So, in short: Aaaaaaaaaaaah SO GOOD! 4.5 out of 5 stars.

Recommendation: Imriel does a good job of summarizing the pertinent events of his past, so I don't think readers that started with this book would be totally lost, per se... but this book is infinitely richer for having read about those events first hand, plus the Phèdre trilogy is so amazing that I can't recommend anyone start anywhere but at the beginning. The series as a whole, though, gets my highest recommendation for anyone who likes complex and mature epic fantasy. ( )
  fyrefly98 | Sep 8, 2013 |
Kushiel's Scion didn't blow me away as much as the first trilogy did. That partly has to do with the fact that it's a sequel -- it takes place in a pre-created world that takes more and more from the real world. Tiberium is so obviously Rome, and Rome is so well known an era and place, that it loses a lot of the creative magic that came with, say, Terre D'Ange or Skaldia. A lot of the creativity that blew me away has been done, and also the characters that I fell so much in love with in the first trilogy are not so much in evidence, giving way to a new generation.

Having said that, Kushiel's Scion seems more accessible than the first trilogy, really. Imriel is less of a "Mary Sue" than Phèdre in some ways, since he isn't as perfect at anything and he isn't chosen by a god, and nor is he a Joscelin. In some ways, for both the reader and the world he's written in, Imriel himself is eclipsed by the shadows of his real and his foster parents, and must prove himself. That's a pretty familiar story, even with the addition of his childhood traumas that must be overcome.

It's also more accessible because there is much less BDSM sex. In this first book at least, there is only one scene I can recall, although Imriel does have desires in that direction. There is sex, but thus far it's been more or less tame and mostly to do with healing.

The storylines in this book are interesting. Imriel's growth is an obvious one, and his attempts to heal from what happened to him when he was younger. I also found Eamonn's little character arc interesting, and I like him a lot as a character, although I can't imagine he's going to find his Skaldic bride again quite so easily. Lucius' subplot, with the possession by his ancestor, is another interesting one, and it's fun to see the different kinds of magic woven into this world. His relationship with Imriel is also sweet and a little hurty, and I wish there was more of it. The plot with Claudia is fun because of what you learn about Delaunay and his past, and about the Unseen Guild, but I didn't like her as a character.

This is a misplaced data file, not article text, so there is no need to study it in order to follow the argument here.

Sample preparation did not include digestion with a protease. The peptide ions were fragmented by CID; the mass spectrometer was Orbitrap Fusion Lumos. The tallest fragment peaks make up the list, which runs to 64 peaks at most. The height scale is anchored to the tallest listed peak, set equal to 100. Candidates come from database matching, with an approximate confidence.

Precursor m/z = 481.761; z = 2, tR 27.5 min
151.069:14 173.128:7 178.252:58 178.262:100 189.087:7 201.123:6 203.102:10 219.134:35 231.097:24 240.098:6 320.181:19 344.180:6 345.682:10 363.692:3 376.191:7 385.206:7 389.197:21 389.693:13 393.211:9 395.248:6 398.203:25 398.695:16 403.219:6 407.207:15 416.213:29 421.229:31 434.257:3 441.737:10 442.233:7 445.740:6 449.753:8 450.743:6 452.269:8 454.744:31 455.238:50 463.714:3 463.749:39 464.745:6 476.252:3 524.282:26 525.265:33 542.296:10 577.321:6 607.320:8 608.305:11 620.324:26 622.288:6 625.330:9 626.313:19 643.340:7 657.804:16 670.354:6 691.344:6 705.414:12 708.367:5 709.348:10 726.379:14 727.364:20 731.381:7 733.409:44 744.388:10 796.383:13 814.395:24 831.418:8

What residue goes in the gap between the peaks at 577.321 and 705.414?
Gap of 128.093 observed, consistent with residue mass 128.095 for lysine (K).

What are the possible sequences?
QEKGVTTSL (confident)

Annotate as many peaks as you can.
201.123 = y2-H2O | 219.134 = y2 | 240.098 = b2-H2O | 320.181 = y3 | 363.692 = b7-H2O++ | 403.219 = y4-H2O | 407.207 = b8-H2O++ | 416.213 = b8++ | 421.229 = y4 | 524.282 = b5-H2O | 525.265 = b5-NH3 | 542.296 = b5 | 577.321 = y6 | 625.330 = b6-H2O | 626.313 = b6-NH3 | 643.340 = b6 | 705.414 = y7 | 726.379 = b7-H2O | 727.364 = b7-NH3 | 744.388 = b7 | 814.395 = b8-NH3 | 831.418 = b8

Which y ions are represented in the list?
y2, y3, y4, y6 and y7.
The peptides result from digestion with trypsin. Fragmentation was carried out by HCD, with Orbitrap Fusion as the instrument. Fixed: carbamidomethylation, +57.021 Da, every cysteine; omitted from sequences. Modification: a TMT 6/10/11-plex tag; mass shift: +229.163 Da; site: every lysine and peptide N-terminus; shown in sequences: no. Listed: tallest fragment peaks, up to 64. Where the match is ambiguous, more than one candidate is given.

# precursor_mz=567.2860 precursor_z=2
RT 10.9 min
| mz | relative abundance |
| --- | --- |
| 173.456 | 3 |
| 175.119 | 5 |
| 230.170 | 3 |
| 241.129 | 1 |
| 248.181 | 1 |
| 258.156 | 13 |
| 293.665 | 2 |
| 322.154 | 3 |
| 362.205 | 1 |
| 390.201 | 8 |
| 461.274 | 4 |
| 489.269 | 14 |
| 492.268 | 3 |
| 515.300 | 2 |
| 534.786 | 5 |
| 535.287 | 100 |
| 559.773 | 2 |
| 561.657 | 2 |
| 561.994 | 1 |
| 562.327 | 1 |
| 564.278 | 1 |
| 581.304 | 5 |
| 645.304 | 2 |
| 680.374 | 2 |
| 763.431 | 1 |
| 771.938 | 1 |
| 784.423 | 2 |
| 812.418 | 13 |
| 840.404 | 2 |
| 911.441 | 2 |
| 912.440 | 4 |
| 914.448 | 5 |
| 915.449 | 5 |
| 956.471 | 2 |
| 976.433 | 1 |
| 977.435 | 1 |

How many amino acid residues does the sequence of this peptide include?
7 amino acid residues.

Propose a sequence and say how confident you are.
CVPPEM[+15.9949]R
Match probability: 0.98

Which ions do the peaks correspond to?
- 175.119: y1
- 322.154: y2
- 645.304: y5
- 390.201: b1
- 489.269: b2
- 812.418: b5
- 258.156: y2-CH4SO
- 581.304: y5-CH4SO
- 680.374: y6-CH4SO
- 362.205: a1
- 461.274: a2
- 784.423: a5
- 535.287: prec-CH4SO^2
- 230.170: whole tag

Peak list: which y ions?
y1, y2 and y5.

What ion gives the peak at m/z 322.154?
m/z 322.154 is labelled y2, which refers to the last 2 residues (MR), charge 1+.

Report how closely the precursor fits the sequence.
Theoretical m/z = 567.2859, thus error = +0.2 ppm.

Canis is an intriguing character and perhaps I wasn't quite on my toes, but I didn't see the connection to Melisande until I was very late on. There are only the most tantalising hints at what Melisande might be doing, but I'm sure more on that will come later.

Thus far, then, I'm enjoying the second trilogy. It could always do with more Phèdre, Joscelin and Hyacinthe, but everything could do with more characters like them. ( )
1 vote shanaqui | Apr 9, 2013 |
Re-read.

Number 4 in the Kushieline saga. I'm hooked, completely. Carey's a good writer, I buy the premise, and I care about the people and their Byzantine intrigues. Hell, after 4 books this size, I know these folks as well as I know some of my own family members. In this book, Carey changes viewpoints from Phedre to Imriel, and I found the switch to be done well. ( )
  satyridae | Apr 5, 2013 |
Imriel is a much less entertaining narrator than Phedre, but the plot is as exciting as always. ( )
  oldflame | Apr 6, 2012 |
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Author nameRoleType of authorWork?Status
Jacqueline Careyprimary authorall editionsconfirmed
Vance, SimonNarratorsecondary authorsome editionsconfirmed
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Amazon.com Product Description (ISBN 044661002X, Mass Market Paperback)

Imriel de la Courcel's birth parents are history's most reviled traitors, but his adoptive parents, the Comtesse Phedre and the warrior-priest Joscelin, are Terre d'Ange's greatest champions. Stolen, tortured and enslaved as a young boy, Imriel is now a Prince of the Blood; third in line for the throne in a land that revels in art, beauty and desire. It is a court steeped in deeply laid conspiracies...and there are many who would see the young prince dead. Some despise him out of hatred for his mother, Melisande, who nearly destroyed the entire realm in her quest for power. Others because they fear he has inherited his mother's irresistible allure...and her dangerous gifts. As he comes of age, plagued by unwanted desires, Imriel shares their fears. When a simple act of friendship traps Imriel in a besieged city where the infamous Melisande is worshiped as a goddess and where a dead man leads an army, the Prince must face his greatest test: to find his true self.

(retrieved from Amazon Mon, 30 Sep 2013 13:45:46 -0400)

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"The saga of Imriel de al Courcel, born third in line for the throne of Terre d'Ange, and gifted with the ability to deliver pain and to exploit others' faults"--Provided by the publisher.